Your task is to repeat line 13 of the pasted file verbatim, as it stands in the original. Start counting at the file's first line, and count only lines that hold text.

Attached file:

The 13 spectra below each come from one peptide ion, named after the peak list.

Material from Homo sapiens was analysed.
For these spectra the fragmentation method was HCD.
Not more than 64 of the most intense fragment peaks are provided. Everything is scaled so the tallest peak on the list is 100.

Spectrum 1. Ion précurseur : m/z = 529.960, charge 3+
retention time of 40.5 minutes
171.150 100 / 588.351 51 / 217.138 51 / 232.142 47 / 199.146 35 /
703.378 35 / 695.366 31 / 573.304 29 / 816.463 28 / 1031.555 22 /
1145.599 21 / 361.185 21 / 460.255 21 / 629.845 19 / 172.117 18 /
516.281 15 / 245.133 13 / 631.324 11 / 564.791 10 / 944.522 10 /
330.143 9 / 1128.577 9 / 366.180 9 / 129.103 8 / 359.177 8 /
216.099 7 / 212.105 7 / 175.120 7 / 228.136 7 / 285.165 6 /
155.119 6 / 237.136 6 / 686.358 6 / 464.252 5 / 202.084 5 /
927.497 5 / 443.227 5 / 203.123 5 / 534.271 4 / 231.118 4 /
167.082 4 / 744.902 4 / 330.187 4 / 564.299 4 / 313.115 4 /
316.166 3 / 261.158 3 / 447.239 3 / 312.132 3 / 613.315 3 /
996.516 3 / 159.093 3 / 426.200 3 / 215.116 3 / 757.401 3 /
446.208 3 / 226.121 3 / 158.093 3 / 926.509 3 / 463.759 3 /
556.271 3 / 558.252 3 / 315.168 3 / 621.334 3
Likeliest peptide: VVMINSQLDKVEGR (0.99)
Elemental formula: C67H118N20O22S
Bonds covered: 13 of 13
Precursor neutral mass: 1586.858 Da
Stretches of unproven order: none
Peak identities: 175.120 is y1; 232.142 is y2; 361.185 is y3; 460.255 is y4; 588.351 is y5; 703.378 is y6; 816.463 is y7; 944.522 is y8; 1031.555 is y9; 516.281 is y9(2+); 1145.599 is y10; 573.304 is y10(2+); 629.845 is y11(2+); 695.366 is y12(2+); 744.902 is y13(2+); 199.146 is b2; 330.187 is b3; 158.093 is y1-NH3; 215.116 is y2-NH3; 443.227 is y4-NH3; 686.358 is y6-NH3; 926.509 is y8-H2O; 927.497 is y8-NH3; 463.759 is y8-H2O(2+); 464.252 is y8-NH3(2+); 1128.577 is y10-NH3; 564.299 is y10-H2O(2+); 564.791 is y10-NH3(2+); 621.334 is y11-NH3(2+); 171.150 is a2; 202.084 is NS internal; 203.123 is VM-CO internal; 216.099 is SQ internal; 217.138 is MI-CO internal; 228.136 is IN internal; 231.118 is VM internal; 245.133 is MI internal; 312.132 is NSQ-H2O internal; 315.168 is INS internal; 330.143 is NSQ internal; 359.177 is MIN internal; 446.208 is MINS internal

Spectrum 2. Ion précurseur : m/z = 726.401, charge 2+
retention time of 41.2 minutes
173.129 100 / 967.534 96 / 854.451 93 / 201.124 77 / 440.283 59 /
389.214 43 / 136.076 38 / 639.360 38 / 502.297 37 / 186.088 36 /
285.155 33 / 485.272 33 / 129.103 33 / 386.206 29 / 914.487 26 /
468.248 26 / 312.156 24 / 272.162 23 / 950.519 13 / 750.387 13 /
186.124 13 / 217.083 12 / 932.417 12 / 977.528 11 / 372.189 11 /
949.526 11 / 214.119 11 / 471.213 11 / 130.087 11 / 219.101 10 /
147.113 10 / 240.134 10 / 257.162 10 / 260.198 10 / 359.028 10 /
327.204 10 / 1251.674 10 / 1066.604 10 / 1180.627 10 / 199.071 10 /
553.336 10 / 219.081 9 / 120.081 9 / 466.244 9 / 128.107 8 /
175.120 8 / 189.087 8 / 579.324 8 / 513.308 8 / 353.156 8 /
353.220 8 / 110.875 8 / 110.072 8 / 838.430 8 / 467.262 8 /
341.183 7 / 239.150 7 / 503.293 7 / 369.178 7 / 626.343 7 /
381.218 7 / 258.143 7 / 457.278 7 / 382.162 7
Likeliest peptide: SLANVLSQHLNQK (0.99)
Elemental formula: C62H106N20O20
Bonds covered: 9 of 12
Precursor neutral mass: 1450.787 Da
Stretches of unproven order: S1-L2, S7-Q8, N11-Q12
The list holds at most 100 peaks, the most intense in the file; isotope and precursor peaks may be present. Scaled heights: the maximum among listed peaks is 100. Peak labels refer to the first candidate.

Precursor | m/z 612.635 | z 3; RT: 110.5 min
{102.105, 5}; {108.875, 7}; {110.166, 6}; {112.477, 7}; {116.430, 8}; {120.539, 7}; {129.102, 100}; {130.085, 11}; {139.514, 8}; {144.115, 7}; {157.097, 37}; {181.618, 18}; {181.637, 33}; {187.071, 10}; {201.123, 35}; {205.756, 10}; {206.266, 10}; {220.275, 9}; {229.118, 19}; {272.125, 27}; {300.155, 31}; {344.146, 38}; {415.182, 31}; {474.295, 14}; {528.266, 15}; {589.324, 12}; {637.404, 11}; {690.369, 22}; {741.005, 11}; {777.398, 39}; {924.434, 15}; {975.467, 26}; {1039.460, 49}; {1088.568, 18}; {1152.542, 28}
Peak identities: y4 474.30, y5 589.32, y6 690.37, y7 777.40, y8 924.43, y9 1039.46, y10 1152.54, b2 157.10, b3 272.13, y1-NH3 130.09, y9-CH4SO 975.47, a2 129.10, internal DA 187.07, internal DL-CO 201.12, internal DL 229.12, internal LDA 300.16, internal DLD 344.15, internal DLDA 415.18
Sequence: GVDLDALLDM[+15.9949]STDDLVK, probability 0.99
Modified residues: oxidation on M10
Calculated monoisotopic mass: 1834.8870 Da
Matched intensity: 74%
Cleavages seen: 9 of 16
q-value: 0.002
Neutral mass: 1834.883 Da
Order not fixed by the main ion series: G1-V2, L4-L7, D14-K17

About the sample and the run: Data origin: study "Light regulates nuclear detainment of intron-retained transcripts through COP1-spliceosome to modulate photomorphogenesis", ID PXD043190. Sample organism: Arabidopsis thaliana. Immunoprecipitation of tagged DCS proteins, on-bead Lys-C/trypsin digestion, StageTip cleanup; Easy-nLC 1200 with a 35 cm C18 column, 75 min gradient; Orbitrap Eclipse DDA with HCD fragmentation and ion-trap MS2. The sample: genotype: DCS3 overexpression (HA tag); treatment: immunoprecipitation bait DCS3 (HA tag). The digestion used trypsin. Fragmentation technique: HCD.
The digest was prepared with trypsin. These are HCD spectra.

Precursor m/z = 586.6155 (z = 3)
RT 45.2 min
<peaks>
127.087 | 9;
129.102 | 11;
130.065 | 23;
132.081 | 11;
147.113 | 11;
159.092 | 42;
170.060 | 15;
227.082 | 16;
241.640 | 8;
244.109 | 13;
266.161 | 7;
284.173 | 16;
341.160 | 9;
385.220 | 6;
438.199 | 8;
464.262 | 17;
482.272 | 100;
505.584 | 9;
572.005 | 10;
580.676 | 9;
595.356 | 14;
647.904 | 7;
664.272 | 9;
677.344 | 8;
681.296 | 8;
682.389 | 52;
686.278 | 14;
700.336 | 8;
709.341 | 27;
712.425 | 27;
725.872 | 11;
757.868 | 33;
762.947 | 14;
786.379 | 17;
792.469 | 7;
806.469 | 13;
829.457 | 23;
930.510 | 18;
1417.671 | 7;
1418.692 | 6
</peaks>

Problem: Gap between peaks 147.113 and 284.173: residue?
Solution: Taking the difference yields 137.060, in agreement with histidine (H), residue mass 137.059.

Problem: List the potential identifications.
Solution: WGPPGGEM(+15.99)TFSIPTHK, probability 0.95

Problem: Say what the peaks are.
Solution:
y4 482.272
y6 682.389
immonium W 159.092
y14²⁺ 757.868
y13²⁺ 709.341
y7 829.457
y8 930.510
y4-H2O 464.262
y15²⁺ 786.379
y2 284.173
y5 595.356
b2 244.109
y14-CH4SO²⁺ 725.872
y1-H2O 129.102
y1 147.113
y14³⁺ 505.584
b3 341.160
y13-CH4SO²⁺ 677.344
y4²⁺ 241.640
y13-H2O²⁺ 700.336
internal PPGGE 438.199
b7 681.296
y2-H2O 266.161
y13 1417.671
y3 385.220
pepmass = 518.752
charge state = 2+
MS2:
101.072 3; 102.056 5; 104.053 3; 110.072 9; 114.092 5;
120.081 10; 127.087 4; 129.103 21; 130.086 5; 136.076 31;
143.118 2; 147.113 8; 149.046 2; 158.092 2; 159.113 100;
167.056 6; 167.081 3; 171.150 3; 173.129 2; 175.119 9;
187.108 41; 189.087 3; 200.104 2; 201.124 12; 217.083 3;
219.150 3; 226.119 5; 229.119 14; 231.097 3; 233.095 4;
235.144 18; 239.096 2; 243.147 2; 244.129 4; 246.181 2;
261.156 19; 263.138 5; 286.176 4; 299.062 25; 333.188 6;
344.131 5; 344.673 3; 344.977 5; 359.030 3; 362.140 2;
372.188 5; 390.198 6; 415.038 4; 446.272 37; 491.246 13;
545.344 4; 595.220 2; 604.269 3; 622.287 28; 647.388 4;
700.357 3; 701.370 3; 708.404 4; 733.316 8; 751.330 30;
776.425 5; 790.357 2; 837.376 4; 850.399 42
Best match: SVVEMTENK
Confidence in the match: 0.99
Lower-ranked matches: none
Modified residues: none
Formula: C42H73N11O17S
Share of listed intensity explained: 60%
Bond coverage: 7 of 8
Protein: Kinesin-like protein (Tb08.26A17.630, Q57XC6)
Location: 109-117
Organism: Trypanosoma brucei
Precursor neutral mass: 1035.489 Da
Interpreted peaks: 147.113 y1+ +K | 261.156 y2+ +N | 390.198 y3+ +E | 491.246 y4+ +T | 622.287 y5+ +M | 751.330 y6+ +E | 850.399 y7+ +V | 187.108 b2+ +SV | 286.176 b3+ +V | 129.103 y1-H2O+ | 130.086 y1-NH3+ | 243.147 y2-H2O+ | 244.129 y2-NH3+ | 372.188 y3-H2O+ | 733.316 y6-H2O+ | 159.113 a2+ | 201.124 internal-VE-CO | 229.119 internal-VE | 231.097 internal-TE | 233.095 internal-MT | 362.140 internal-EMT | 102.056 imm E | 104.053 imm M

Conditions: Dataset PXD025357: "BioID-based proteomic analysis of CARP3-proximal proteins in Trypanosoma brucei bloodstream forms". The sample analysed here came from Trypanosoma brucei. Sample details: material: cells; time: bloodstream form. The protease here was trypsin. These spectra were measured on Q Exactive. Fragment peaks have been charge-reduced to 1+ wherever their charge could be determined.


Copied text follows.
155.119 6 / 237.136 6 / 686.358 6 / 464.252 5 / 202.084 5 /